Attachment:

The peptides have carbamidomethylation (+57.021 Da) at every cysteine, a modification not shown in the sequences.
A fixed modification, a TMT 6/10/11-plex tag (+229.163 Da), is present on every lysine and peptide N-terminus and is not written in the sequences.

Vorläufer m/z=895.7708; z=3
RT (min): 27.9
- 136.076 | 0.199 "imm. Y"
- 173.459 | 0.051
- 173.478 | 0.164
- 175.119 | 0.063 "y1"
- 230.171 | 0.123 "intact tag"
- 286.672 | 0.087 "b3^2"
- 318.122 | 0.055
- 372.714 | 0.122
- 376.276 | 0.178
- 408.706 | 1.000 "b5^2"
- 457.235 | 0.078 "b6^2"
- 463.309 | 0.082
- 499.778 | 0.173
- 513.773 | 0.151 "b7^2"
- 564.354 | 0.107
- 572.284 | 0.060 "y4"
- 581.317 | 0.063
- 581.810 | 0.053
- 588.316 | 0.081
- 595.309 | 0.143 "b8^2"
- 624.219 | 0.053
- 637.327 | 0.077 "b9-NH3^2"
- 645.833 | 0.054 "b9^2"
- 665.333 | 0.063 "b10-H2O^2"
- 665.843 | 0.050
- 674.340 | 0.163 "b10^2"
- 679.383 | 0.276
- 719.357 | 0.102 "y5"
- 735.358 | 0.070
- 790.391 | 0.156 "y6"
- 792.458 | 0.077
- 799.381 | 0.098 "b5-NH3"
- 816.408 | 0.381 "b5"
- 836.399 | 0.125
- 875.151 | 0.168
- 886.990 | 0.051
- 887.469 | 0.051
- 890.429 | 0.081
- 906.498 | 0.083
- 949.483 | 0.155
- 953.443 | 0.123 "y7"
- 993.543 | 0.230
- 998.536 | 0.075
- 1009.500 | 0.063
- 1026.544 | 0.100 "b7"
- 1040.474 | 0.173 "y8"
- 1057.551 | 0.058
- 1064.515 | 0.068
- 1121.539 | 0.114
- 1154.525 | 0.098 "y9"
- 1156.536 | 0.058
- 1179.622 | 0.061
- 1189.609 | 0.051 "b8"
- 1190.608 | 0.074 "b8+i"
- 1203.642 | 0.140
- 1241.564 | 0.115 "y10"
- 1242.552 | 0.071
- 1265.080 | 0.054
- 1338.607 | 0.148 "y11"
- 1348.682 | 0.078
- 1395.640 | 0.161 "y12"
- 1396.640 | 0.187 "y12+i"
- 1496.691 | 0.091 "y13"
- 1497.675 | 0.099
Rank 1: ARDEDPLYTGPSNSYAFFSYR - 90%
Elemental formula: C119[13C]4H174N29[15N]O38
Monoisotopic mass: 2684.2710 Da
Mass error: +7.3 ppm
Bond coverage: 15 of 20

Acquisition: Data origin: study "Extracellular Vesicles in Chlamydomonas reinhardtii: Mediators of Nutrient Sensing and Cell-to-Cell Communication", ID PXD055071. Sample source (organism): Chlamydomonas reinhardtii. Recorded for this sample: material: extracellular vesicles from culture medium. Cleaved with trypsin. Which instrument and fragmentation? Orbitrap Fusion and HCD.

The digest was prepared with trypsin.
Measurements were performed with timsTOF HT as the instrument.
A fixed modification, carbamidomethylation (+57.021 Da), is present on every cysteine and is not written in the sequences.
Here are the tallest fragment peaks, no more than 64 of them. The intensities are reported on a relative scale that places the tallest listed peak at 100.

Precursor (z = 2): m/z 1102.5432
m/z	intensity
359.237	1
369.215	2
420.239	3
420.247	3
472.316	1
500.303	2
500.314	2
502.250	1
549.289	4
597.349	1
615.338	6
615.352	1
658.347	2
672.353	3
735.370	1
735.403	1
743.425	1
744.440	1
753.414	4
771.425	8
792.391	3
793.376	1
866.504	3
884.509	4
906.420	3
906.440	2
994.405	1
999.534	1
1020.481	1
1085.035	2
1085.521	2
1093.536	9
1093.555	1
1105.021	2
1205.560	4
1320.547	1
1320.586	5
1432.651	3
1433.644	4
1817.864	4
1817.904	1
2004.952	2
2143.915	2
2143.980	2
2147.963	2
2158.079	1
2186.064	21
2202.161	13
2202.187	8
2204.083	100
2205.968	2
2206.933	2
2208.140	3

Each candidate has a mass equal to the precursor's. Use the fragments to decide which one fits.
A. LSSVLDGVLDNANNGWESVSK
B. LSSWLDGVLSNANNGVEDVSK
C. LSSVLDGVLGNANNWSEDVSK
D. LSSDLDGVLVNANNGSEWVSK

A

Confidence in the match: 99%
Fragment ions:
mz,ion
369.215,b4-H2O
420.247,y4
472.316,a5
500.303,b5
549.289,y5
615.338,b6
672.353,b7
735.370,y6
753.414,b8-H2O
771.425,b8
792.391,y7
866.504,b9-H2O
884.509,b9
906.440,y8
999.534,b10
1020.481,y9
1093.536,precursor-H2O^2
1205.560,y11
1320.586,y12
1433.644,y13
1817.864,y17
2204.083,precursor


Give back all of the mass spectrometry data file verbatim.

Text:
The peptides have carbamidomethylation (+57.021 Da) at every cysteine, a modification not shown in the sequences.
A fixed modification, a TMT 6/10/11-plex tag (+229.163 Da), is present on every lysine and peptide N-terminus and is not written in the sequences.

Vorläufer m/z=895.7708; z=3
RT (min): 27.9
- 136.076 | 0.199 "imm. Y"
- 173.459 | 0.051
- 173.478 | 0.164
- 175.119 | 0.063 "y1"
- 230.171 | 0.123 "intact tag"
- 286.672 | 0.087 "b3^2"
- 318.122 | 0.055
- 372.714 | 0.122
- 376.276 | 0.178
- 408.706 | 1.000 "b5^2"
- 457.235 | 0.078 "b6^2"
- 463.309 | 0.082
- 499.778 | 0.173
- 513.773 | 0.151 "b7^2"
- 564.354 | 0.107
- 572.284 | 0.060 "y4"
- 581.317 | 0.063
- 581.810 | 0.053
- 588.316 | 0.081
- 595.309 | 0.143 "b8^2"
- 624.219 | 0.053
- 637.327 | 0.077 "b9-NH3^2"
- 645.833 | 0.054 "b9^2"
- 665.333 | 0.063 "b10-H2O^2"
- 665.843 | 0.050
- 674.340 | 0.163 "b10^2"
- 679.383 | 0.276
- 719.357 | 0.102 "y5"
- 735.358 | 0.070
- 790.391 | 0.156 "y6"
- 792.458 | 0.077
- 799.381 | 0.098 "b5-NH3"
- 816.408 | 0.381 "b5"
- 836.399 | 0.125
- 875.151 | 0.168
- 886.990 | 0.051
- 887.469 | 0.051
- 890.429 | 0.081
- 906.498 | 0.083
- 949.483 | 0.155
- 953.443 | 0.123 "y7"
- 993.543 | 0.230
- 998.536 | 0.075
- 1009.500 | 0.063
- 1026.544 | 0.100 "b7"
- 1040.474 | 0.173 "y8"
- 1057.551 | 0.058
- 1064.515 | 0.068
- 1121.539 | 0.114
- 1154.525 | 0.098 "y9"
- 1156.536 | 0.058
- 1179.622 | 0.061
- 1189.609 | 0.051 "b8"
- 1190.608 | 0.074 "b8+i"
- 1203.642 | 0.140
- 1241.564 | 0.115 "y10"
- 1242.552 | 0.071
- 1265.080 | 0.054
- 1338.607 | 0.148 "y11"
- 1348.682 | 0.078
- 1395.640 | 0.161 "y12"
- 1396.640 | 0.187 "y12+i"
- 1496.691 | 0.091 "y13"
- 1497.675 | 0.099
Rank 1: ARDEDPLYTGPSNSYAFFSYR - 90%
Elemental formula: C119[13C]4H174N29[15N]O38
Monoisotopic mass: 2684.2710 Da
Mass error: +7.3 ppm
Bond coverage: 15 of 20

Acquisition: Data origin: study "Extracellular Vesicles in Chlamydomonas reinhardtii: Mediators of Nutrient Sensing and Cell-to-Cell Communication", ID PXD055071. Sample source (organism): Chlamydomonas reinhardtii. Recorded for this sample: material: extracellular vesicles from culture medium. Cleaved with trypsin. Which instrument and fragmentation? Orbitrap Fusion and HCD.

The digest was prepared with trypsin.
Measurements were performed with timsTOF HT as the instrument.
A fixed modification, carbamidomethylation (+57.021 Da), is present on every cysteine and is not written in the sequences.
Here are the tallest fragment peaks, no more than 64 of them. The intensities are reported on a relative scale that places the tallest listed peak at 100.

Precursor (z = 2): m/z 1102.5432
m/z	intensity
359.237	1
369.215	2
420.239	3
420.247	3
472.316	1
500.303	2
500.314	2
502.250	1
549.289	4
597.349	1
615.338	6
615.352	1
658.347	2
672.353	3
735.370	1
735.403	1
743.425	1
744.440	1
753.414	4
771.425	8
792.391	3
793.376	1
866.504	3
884.509	4
906.420	3
906.440	2
994.405	1
999.534	1
1020.481	1
1085.035	2
1085.521	2
1093.536	9
1093.555	1
1105.021	2
1205.560	4
1320.547	1
1320.586	5
1432.651	3
1433.644	4
1817.864	4
1817.904	1
2004.952	2
2143.915	2
2143.980	2
2147.963	2
2158.079	1
2186.064	21
2202.161	13
2202.187	8
2204.083	100
2205.968	2
2206.933	2
2208.140	3

Each candidate has a mass equal to the precursor's. Use the fragments to decide which one fits.
A. LSSVLDGVLDNANNGWESVSK
B. LSSWLDGVLSNANNGVEDVSK
C. LSSVLDGVLGNANNWSEDVSK
D. LSSDLDGVLVNANNGSEWVSK

A

Confidence in the match: 99%
Fragment ions:
mz,ion
369.215,b4-H2O
420.247,y4
472.316,a5
500.303,b5
549.289,y5
615.338,b6
672.353,b7
735.370,y6
753.414,b8-H2O
771.425,b8
792.391,y7
866.504,b9-H2O
884.509,b9
906.440,y8
999.534,b10
1020.481,y9
1093.536,precursor-H2O^2
1205.560,y11
1320.586,y12
1433.644,y13
1817.864,y17
2204.083,precursor